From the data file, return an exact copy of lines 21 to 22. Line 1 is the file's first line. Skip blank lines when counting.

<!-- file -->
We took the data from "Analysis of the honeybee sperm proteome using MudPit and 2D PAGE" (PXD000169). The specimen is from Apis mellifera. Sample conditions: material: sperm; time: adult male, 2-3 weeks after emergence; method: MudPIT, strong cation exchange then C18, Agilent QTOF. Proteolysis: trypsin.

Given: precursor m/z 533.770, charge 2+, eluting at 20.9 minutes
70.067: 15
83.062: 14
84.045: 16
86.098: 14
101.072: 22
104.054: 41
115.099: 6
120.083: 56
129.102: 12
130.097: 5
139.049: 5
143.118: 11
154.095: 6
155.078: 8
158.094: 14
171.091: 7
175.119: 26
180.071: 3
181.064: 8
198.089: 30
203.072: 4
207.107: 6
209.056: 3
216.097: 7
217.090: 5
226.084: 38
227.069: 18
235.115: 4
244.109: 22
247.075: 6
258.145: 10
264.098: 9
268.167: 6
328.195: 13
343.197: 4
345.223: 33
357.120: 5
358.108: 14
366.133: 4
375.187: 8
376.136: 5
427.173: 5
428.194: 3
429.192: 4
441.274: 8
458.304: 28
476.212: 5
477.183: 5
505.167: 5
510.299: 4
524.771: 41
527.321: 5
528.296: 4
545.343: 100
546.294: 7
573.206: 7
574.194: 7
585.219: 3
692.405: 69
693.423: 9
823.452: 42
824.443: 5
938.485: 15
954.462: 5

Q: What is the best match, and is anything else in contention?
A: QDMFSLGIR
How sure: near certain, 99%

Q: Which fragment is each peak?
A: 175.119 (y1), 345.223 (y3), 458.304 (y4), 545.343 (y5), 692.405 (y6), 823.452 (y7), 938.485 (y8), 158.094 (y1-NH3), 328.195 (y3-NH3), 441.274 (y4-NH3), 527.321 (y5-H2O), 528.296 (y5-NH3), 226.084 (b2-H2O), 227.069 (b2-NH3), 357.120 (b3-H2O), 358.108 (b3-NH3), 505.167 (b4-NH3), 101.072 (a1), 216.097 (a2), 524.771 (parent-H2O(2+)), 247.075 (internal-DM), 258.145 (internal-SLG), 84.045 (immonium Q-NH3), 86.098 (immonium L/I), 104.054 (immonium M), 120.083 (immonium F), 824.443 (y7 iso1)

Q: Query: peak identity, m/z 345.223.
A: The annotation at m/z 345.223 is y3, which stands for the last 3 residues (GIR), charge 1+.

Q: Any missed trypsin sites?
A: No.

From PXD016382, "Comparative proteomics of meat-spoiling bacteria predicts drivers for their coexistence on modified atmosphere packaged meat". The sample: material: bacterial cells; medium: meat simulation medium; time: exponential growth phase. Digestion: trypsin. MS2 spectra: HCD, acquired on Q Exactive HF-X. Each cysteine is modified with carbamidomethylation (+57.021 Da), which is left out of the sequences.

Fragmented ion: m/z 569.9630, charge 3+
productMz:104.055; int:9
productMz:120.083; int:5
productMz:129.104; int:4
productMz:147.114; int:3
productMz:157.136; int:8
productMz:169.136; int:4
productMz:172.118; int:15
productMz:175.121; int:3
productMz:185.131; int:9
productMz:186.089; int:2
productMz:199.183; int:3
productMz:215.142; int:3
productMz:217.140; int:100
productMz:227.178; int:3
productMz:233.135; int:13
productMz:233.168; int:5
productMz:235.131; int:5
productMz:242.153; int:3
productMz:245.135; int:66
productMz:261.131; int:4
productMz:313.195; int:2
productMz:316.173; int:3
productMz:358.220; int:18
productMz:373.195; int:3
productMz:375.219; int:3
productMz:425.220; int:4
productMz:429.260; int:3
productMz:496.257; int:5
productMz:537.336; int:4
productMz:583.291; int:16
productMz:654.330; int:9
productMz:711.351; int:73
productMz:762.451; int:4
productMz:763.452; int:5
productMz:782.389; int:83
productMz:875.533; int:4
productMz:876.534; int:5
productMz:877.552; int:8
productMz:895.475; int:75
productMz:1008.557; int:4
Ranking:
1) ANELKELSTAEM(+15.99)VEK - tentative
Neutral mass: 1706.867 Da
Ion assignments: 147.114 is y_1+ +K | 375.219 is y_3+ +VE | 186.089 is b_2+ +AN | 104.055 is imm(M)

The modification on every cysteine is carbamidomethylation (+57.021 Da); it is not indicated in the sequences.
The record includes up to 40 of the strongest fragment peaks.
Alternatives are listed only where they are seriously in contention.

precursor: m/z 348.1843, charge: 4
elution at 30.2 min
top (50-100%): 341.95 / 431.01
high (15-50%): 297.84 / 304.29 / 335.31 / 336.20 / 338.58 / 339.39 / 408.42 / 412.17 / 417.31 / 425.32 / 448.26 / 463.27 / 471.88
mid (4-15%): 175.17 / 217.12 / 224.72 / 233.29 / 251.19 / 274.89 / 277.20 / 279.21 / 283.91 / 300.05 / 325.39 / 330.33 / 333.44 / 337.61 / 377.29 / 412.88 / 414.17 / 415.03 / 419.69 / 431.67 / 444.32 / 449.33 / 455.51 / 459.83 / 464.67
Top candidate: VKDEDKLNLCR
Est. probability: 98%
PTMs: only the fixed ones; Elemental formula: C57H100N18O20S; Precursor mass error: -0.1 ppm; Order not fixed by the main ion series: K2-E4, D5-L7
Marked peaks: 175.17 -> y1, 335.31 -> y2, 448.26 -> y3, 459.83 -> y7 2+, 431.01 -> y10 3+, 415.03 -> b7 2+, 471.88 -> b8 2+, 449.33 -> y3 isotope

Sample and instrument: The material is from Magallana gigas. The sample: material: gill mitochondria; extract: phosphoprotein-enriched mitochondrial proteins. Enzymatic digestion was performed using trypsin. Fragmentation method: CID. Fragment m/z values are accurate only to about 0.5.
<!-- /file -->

181.064: 8
198.089: 30